Written by M.L. Kenney & Margaret Moran
This year’s Black History Month keynote address, titled “Black Joy Is a Tool Against Oppression,” was delivered by lawyer and activist Dr. Nekima Levy-Pounds from 7-9 pm in the Alexander G. Hill Ballroom.
Levy-Pounds, formerly of the University of St. Thomas School of Law, is perhaps best known in the Twin Cities for her service as Minneapolis NAACP President, her participation in Black Lives Matter protests and her mayoral campaign in Minneapolis this past year.
Levy-Pounds shared her thoughts on the role white people play in both oppression and activism. The speech began with a critique of the American education system and the lack of attention it pays to the history of slavery and racism in the United States. Levy-Pounds recalled her own experience in predominantly white institutions – including the University of St. Thomas, where she taught until 2016, and the Massachusetts boarding school she attended in her youth.
The curriculum at these schools was lacking in their representation of black history. As a result, Levy-Pounds began searching for books and archives on the subject, which she said taught her about the resilience of her people.
“Any person of color sitting in here right now carries an emotional toll just being on a predominantly white campus and trying to get their education,” Levy-Pounds said. “It’s an extra tax that you have on your back as a person of color that’s invisible to the average person. And sometimes it’s made worse by people who are saying that they care, but there’s no evidence that they care.”
Levy-Pounds seriously critiqued the inaction of these “white allies”.
She referenced Dr. King’s criticism of the gradualist approach to the civil rights movement championed by white moderates during the civil rights movement and drew a connection to modern-day self-identified “allies.”
“Some may think, ‘Well, I went on a march with Black Lives Matter! I’m an ally!’” she said. “Really? Well, what did you risk? I’m glad you came on the march, but you get to go back home in your predominantly white neighborhood, where you have access to all your privileges and can continue with your normal life. And meanwhile the systems, and the structures, and the policies, and the laws and oppressed people of color remain in place.”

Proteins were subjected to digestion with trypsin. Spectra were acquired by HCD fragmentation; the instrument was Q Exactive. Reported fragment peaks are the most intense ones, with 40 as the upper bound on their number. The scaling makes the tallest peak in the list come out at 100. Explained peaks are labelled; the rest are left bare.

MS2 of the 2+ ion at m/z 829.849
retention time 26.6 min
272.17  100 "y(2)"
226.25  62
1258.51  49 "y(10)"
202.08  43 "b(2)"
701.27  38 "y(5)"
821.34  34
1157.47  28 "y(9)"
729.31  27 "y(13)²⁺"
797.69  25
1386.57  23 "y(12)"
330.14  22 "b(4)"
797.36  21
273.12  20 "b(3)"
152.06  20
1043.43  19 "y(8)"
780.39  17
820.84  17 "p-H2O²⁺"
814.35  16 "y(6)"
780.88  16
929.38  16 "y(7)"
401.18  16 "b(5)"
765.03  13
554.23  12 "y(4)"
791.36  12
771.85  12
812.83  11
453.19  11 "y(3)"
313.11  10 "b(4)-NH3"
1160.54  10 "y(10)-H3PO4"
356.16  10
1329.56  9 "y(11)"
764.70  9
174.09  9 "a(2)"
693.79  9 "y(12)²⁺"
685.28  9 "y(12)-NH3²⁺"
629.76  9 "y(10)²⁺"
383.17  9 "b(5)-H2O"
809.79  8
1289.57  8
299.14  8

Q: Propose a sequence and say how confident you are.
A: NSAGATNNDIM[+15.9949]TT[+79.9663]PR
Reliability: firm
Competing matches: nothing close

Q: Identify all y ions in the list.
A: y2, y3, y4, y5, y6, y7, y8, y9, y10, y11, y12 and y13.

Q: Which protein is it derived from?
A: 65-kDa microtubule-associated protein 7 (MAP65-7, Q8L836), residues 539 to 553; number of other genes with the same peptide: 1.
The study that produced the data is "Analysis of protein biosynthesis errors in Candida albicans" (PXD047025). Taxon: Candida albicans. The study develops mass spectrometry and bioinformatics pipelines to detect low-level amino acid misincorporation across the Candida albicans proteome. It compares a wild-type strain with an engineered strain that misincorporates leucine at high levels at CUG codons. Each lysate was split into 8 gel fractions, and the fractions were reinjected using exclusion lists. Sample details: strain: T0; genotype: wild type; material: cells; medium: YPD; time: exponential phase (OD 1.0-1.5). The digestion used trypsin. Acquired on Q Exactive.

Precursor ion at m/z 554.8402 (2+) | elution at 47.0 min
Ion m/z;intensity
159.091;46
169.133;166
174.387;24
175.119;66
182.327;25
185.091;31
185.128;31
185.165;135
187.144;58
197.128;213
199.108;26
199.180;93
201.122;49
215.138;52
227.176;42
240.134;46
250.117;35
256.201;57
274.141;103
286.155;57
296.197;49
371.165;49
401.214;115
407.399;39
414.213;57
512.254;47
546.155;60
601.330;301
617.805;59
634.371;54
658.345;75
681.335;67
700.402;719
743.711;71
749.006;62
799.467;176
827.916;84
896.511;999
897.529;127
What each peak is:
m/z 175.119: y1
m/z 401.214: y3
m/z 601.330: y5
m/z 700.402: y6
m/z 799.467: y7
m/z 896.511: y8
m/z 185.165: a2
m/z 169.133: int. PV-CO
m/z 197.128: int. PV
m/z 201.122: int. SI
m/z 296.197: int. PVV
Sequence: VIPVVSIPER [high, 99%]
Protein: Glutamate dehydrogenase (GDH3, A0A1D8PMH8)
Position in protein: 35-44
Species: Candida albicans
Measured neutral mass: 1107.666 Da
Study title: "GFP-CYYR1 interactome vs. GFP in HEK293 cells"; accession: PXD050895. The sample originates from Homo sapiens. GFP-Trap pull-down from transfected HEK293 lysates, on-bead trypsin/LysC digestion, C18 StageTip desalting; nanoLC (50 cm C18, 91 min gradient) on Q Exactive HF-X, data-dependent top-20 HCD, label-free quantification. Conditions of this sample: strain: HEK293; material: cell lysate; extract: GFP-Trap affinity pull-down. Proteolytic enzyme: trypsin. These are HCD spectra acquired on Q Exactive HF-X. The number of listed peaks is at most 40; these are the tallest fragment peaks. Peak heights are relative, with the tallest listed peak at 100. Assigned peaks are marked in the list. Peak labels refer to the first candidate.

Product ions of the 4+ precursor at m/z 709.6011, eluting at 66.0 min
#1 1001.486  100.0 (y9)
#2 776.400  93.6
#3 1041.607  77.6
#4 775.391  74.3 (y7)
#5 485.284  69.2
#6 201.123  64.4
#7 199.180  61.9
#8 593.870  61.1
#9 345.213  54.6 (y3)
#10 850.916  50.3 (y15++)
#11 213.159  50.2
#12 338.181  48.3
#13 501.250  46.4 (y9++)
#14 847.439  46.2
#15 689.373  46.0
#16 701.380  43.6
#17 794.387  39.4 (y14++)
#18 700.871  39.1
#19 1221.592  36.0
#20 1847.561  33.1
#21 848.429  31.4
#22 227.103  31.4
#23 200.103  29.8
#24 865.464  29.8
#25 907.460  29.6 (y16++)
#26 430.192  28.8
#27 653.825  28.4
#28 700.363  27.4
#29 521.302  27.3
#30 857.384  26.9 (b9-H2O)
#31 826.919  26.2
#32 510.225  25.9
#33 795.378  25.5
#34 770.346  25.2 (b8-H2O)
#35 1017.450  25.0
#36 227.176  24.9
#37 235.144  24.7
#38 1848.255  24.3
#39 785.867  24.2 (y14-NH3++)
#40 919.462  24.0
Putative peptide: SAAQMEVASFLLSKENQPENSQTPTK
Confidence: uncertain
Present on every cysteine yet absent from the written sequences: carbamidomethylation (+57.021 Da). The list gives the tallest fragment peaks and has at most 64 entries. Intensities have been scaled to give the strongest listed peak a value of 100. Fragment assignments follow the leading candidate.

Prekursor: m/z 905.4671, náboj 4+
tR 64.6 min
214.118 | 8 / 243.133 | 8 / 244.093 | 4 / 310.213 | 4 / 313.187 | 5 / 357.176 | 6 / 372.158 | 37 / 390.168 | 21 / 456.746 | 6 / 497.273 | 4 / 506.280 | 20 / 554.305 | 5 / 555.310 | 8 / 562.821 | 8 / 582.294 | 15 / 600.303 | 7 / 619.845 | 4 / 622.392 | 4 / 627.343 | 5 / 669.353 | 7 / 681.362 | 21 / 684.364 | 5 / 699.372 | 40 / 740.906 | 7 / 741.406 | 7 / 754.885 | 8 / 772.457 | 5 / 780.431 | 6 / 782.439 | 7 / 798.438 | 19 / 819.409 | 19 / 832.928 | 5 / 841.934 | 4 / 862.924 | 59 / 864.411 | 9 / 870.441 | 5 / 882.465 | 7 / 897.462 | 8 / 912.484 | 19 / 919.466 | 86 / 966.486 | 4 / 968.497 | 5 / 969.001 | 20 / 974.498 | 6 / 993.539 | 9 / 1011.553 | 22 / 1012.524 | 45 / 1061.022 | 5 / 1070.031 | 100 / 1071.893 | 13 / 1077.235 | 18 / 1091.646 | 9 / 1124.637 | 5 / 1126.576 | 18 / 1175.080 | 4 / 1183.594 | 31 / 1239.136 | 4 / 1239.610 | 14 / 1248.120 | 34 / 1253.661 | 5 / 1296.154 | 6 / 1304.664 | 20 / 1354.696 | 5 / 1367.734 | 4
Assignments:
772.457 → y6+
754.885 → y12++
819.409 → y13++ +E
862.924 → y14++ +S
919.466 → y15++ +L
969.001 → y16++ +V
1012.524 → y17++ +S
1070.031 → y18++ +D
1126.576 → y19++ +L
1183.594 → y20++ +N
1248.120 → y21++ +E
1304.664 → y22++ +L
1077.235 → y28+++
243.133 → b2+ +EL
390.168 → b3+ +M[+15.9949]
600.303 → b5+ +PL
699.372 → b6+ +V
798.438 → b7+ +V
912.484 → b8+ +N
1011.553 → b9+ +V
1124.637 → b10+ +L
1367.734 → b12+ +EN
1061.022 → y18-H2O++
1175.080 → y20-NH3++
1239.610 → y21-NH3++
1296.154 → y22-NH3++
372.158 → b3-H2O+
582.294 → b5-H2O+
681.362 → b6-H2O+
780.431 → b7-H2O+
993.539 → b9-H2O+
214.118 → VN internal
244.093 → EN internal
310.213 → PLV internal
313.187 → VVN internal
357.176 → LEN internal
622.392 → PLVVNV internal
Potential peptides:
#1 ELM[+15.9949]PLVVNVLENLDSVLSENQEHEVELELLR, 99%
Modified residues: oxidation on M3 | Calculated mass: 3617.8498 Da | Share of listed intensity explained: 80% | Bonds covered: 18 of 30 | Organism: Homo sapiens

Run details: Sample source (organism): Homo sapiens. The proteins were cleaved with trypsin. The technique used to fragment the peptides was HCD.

Her suggestion to white students was to embrace discomfort and to find respectful ways to take action. She highlighted public policy as a specific avenue where white people could step up and better support people of color.
“How many white people do we see at the legislature saying, ‘We want to see this law surrounding the use of deadly force off the books, or altered in some way’?” she said. “I personally haven’t seen it.”
For these reasons, Levy-Pounds remained critical of the white presence in the audience.
“Be sure that you are putting your privilege on the shelf,” Levy-Pounds urged. “because we’re skeptical. At least I am. When I go into a space for the cultivation of black spirit and white people are there, I’m skeptical.”
Levy-Pounds’ discussion was not one of instruction on how to create “Black Joy”, but instead on its potential to take place even in moments of great strife, as a mechanism of self-care.
“I don’t know how many times I’ve been in protests and demonstrations where we’re talking about something very serious,” she began. “at the end of the night, after hours of emotional toil and labor people are ready to pass out ‘cause you’re tired, you’re overwhelmed, you didn’t know if you were gonna be arrested that night,”
Then, she recalled, something changes.
“Somebody turns on music and suddenly, it’s a dance party,” she said. “And I say, ‘How can someone go from standing up, speaking chanting, getting maced . . . to settling ’round here dancing and partying and rapping and singing?’ We are cultivating Black Joy in the midst of oppression, and that Black Joy is what allows us to come back the next day and sometimes spend the whole night.”
Levy-Pounds’ description of Black Joy “cultivating black spirit” surprised some students, who had never considered the role cheer and amusement could play in times of distress.
“I feel that joy is usually placed in [the] self-care section as a way to possibly recharge yourself but not as something you draw from to keep doing work,” Isabel Velazquez-Acero ’18 wrote in an email to The Mac Weekly. “I usually think [of] protests as solemn or serious events, but they can be filled with joy…I hadn’t thought about [it] before.”
Lealtad-Suzuki Center director Jason Jackson considered the importance of Black Joy in an email to The Mac Weekly.
“Black Joy allows for black bodies and minds to be refueled, so that we may then more strongly reengage in the fight to exist and change our (and others’) conditions,” Jackson wrote.
“Reflecting on Nekima Levy-Pounds’ talk, I am resolved in the fact that Black Joy asks us to pull from the strength of our ancestors, give our ourselves enough grace to love and accept love, and that most importantly Black Joy is a key to our survival.”